Transfer of the cholera toxin A1 polypeptide from the endoplasmic reticulum to the cytosol is a rapid process facilitated by the endoplasmic reticulum-associated degradation pathway
Teter, K.; Allyn, R.L.; Jobling, M.G.; Holmes, R.K.
Infection and Immunity 70(11): 6166-6171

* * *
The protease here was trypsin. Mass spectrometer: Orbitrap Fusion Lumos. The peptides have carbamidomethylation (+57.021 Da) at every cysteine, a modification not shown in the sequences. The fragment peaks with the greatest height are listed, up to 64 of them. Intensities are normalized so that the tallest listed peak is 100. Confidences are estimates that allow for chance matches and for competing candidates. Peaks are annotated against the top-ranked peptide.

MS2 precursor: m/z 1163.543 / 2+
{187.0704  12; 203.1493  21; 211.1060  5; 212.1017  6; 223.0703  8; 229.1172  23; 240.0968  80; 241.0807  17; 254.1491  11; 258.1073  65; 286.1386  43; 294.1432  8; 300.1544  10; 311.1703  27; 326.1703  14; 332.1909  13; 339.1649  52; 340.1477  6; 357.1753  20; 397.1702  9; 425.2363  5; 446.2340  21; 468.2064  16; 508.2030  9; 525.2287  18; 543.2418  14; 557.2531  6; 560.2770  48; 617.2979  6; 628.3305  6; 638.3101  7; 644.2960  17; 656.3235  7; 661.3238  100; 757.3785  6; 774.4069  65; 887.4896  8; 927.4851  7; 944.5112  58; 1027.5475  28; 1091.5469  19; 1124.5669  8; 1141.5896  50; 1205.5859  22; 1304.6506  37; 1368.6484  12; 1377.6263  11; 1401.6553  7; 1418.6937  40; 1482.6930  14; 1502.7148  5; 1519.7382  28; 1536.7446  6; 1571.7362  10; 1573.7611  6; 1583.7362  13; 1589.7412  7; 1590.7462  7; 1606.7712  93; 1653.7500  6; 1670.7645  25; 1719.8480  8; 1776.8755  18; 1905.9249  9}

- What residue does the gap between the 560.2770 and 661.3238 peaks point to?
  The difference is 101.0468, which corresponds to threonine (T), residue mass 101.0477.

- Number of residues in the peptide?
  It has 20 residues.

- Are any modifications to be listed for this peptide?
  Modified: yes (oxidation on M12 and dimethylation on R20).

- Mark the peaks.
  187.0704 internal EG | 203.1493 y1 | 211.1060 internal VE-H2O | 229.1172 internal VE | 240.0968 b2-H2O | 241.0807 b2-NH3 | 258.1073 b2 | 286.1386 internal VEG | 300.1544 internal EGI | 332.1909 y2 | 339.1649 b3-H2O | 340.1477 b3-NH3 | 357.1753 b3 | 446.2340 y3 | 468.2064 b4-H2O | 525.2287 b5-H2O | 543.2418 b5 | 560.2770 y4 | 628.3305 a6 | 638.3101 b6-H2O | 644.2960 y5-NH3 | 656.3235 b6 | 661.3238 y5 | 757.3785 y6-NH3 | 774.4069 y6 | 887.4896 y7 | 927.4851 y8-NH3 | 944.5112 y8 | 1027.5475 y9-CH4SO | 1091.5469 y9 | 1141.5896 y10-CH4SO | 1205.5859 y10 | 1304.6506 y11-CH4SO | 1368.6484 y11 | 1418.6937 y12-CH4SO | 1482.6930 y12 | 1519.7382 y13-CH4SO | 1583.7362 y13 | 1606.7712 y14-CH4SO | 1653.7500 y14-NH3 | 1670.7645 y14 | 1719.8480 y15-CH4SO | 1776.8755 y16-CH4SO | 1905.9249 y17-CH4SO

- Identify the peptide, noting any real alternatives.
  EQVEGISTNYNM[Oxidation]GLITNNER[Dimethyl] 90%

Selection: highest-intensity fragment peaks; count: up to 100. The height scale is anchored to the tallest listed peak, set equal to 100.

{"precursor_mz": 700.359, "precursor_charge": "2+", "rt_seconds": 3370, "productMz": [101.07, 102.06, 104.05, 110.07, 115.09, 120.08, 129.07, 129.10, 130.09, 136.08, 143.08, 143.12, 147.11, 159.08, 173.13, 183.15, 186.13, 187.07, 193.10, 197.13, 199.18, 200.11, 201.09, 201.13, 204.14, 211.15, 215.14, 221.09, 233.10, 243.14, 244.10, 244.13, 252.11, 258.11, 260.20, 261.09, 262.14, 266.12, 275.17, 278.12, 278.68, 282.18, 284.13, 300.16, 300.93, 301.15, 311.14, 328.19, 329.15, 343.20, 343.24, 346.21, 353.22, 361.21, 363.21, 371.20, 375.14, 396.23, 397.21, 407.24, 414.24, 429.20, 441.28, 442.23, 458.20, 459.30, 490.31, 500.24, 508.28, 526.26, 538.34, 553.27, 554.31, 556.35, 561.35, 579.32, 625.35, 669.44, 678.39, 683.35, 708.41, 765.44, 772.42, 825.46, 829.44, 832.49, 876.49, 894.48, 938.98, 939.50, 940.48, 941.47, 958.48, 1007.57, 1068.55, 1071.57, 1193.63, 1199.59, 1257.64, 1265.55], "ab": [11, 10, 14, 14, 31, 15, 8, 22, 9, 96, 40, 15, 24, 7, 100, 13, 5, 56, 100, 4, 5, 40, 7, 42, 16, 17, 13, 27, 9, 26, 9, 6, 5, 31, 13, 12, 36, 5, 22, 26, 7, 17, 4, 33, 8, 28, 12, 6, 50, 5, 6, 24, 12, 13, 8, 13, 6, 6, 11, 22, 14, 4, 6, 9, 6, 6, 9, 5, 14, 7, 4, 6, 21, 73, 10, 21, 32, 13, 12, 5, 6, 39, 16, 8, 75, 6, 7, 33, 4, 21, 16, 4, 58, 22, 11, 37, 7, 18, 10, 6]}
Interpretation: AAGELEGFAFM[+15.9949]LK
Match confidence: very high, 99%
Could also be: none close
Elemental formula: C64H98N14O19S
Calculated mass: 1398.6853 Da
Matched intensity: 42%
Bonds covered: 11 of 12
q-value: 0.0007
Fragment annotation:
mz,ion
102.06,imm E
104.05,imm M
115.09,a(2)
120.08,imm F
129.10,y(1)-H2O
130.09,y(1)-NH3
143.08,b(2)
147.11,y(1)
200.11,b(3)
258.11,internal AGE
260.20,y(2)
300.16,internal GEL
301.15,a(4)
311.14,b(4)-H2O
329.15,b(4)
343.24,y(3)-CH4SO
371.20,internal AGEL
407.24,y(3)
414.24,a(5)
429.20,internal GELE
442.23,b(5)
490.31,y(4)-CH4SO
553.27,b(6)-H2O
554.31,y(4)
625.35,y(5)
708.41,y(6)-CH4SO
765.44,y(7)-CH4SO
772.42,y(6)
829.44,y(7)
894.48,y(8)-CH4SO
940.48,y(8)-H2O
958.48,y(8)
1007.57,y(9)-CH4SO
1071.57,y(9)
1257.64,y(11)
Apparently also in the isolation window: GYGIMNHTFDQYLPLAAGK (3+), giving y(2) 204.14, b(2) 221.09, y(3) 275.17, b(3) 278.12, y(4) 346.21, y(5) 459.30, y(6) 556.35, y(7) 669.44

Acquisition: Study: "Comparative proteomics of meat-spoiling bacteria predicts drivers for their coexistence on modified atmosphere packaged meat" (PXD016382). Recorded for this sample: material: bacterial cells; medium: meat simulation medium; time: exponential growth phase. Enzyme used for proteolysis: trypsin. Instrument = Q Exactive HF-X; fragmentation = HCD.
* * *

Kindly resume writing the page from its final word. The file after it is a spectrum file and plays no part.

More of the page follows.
The active pool of internalized cholera toxin (CT) moves from the endosomes to the Golgi apparatus en route to the endoplasmic reticulum (ER). The catalytic CTA1 polypeptide is then translocated from the ER to the cytosol, possibly through the action of the ER-associated degradation (ERAD) pathway. Translocation was previously measured indirectly through the downstream effects of CT action. We have developed a direct biochemical assay for CTA1 translocation that is independent of toxin activity. Our assay is based upon the farnesylation of a CVIM motif-tagged CTA1 polypeptide (CTA1-CVIM) after it enters the cytosol. When expressed from a eukaryotic vector in transfected CHO cells, CTA1-CVIM was targeted to the ER, but was not secreted. Instead, it was translocated into the cytosol and degraded in a proteosome-dependent manner. Translocation occurred rapidly and was monitored by the appearance of farnesylated CTA1-CVIM in the detergent phase of cell extracts generated with Triton X-114. Detergent-phase partitioning of CTA1-CVIM resulted from the cytoplasmic addition of a 15-carbon fatty acid farnesyl moiety to the cysteine residue of the CVIM motif. Our use of the CTA1-CVIM translocation assay provided supporting evidence for the ERAD model of toxin translocation and generated new information on the timing of CTA1 translocation.